The worst hitter on the team.
When poor neighborhoods are the most affected by unemployment, this is an example of when they are the worst affected.
When you are discussing everything that went wrong in your day such as running late and forgetting your purse, but the most unpleasant thing in the entire day was the fact you got a speeding ticket, this is an example of when you would say "worst of all, I got a speeding ticket."
When you are the least skilled at playing baseball of anyone, this is an example of when you are the worst.
When you hear about a plane crash on the plane your husband was on, this is an example of when you fear the worst.
When the most dangerous part of a hurricane is over, this is an example of when the worst is over.
The worst winter in years.
This is the worst cafeteria!
Was worsted in the argument.
- I think putting oil on a burn is the worst thing you can do.
- Most unfavorable.That's the worst news I've had all day.
- The worst storm we had last winter knocked down our power lines.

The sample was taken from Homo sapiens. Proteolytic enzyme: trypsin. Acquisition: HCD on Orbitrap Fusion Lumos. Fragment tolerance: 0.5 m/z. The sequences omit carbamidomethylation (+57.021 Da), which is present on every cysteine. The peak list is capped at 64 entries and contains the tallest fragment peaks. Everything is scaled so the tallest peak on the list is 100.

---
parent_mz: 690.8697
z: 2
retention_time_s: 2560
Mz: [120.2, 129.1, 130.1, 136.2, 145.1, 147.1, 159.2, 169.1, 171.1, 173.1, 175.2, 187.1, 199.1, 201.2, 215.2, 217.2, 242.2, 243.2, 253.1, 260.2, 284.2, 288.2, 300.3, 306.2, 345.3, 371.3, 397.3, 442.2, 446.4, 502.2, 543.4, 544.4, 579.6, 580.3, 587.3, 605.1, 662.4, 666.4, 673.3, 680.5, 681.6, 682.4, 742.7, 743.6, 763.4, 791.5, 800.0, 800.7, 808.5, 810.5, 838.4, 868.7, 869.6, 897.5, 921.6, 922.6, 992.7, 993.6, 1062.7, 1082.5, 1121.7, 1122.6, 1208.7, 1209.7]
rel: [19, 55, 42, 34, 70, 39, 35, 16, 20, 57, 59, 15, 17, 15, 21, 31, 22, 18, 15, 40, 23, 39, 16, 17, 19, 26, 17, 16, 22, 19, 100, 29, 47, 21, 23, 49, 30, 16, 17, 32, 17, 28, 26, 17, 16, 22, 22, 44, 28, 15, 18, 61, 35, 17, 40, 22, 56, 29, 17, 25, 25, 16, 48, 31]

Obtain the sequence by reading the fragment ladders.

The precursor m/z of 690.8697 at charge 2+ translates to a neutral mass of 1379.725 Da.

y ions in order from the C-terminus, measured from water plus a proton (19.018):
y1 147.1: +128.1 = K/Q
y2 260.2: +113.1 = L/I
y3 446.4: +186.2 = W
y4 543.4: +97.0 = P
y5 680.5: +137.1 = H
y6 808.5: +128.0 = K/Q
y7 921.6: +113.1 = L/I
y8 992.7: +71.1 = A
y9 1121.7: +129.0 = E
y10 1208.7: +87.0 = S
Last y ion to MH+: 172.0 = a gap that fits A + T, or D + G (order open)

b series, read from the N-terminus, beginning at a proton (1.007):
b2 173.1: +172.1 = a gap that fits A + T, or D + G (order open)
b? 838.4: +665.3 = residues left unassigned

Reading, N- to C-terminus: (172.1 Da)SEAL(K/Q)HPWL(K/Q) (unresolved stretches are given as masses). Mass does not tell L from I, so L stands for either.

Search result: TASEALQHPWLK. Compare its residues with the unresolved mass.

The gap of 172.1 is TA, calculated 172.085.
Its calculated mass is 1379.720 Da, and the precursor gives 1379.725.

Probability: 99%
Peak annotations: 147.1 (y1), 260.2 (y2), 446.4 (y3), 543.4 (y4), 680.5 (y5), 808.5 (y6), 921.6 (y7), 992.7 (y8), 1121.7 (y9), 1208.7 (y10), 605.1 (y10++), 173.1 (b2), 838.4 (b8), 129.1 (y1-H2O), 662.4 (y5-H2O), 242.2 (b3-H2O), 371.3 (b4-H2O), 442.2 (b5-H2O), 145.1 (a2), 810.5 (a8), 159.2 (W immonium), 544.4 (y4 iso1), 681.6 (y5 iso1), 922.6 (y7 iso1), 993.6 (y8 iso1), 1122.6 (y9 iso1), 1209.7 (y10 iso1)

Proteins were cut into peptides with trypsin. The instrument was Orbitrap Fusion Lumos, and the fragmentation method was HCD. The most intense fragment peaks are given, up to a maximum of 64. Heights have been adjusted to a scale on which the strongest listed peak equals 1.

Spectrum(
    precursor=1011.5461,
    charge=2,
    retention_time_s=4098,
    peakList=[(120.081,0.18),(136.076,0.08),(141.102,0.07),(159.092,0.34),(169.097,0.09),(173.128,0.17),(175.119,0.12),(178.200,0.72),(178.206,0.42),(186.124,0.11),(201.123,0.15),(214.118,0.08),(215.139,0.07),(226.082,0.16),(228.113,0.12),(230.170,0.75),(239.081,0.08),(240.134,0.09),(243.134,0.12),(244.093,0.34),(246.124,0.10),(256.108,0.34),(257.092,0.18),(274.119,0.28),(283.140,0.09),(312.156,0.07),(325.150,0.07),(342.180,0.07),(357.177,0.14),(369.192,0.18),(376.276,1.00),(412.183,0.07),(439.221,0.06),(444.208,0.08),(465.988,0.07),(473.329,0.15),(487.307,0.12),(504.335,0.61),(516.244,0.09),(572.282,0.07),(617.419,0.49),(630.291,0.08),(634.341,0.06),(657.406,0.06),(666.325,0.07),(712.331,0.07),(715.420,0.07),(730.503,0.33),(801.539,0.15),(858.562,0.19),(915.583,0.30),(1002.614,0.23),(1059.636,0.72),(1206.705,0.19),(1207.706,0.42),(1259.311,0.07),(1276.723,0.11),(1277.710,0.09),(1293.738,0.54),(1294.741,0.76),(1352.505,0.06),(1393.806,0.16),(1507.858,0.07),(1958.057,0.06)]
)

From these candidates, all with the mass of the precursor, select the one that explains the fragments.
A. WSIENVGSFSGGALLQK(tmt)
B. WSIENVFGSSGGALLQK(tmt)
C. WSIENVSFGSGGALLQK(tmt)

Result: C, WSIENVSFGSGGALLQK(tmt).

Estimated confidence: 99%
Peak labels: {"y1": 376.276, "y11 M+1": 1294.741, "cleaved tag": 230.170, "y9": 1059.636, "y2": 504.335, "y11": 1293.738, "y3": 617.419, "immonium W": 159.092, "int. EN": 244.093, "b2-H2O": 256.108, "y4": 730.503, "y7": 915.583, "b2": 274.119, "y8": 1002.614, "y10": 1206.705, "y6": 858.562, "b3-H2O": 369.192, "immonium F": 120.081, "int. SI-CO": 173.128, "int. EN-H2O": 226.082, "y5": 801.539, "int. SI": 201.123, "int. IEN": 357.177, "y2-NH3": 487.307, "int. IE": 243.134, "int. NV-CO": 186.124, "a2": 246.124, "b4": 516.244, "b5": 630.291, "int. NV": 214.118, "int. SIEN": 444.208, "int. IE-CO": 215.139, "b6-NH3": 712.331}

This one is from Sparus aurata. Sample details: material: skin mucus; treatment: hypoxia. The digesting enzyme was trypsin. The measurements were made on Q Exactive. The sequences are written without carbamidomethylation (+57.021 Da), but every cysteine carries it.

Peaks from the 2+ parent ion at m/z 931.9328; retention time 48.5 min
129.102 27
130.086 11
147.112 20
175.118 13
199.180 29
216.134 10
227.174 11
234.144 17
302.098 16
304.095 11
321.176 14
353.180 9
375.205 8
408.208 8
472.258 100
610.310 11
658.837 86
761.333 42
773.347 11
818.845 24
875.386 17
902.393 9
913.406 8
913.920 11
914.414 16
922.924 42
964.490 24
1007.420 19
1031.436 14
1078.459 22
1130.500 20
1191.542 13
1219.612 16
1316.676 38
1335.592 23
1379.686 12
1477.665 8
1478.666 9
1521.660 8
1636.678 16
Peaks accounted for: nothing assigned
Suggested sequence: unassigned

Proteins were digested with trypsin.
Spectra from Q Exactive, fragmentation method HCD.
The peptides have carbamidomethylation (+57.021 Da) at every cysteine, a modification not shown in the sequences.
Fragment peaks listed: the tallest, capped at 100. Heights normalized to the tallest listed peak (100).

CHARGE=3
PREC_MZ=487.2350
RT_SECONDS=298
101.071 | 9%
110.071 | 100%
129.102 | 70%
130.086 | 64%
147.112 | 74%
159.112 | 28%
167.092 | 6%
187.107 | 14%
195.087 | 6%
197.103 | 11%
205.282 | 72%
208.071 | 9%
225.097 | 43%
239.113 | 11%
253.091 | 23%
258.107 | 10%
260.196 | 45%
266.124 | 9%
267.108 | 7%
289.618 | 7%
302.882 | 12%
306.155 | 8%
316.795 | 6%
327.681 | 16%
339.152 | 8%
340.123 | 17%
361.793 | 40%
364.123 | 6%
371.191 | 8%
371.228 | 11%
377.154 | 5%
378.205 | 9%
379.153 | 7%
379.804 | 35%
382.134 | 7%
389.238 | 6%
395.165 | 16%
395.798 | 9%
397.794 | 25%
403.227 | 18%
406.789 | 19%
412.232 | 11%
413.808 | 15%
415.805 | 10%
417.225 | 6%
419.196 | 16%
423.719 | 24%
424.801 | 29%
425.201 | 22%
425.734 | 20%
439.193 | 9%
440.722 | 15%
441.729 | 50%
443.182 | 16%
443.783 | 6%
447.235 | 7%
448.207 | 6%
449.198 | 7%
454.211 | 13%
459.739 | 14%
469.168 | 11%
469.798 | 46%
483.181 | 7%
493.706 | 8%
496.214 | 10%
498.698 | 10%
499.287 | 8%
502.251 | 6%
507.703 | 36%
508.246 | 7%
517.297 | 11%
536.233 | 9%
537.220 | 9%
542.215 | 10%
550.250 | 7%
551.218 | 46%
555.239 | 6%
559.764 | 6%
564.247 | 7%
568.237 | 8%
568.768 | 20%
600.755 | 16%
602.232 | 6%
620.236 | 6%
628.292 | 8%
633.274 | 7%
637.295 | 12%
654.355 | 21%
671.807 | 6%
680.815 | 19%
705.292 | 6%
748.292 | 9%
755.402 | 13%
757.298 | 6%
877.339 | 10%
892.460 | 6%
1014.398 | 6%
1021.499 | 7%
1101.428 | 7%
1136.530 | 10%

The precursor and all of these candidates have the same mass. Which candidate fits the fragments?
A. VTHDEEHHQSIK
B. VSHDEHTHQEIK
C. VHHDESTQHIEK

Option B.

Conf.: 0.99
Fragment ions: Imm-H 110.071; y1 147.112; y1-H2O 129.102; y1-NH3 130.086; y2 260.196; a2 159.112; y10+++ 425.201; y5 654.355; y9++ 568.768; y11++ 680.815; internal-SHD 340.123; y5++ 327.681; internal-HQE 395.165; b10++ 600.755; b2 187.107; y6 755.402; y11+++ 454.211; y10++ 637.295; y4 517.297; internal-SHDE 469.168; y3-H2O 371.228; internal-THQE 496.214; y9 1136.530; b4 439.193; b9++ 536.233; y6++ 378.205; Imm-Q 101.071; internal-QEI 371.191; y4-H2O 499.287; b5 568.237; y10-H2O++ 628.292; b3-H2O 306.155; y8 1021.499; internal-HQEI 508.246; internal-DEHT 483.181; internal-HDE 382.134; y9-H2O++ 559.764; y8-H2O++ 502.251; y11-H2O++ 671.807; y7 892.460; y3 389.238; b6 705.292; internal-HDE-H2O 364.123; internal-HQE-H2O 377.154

- Most ill.I'm feeling really ill "” the worst I've felt all week.
- Used with the definite article and an implied noun: something that is worst.None of these photographs of me are good, but this one is definitely the worst.
The falling-down and trashy house in a beautiful neighborhood is an example of the worst house on the block.
The turn of events that you want to happen the least is an example of the worst case scenario.
The hurricane that kills the most people ever is an example of the worst hurricane in history.
- Under the most negative circumstances, estimation, or interpretation:.At worst, the storm will make us postpone the trip.
- To suffer a defeat or disadvantage.
- If the very worst thing happens.
- Very much; a great deal:.Wanted to be elected in the worst way.
- Under the worst circumstances; at the greatest disadvantage.
- To defeat or get the better of someone.
- If the worst possible thing happens.
- Very much; greatly.
- To be pessimistic about.
Idioms and Phrasal Verbs
Origin of worst
- Middle English from Old English wyrsta wers- in Indo-European roots
From American Heritage Dictionary of the English Language, 5th Edition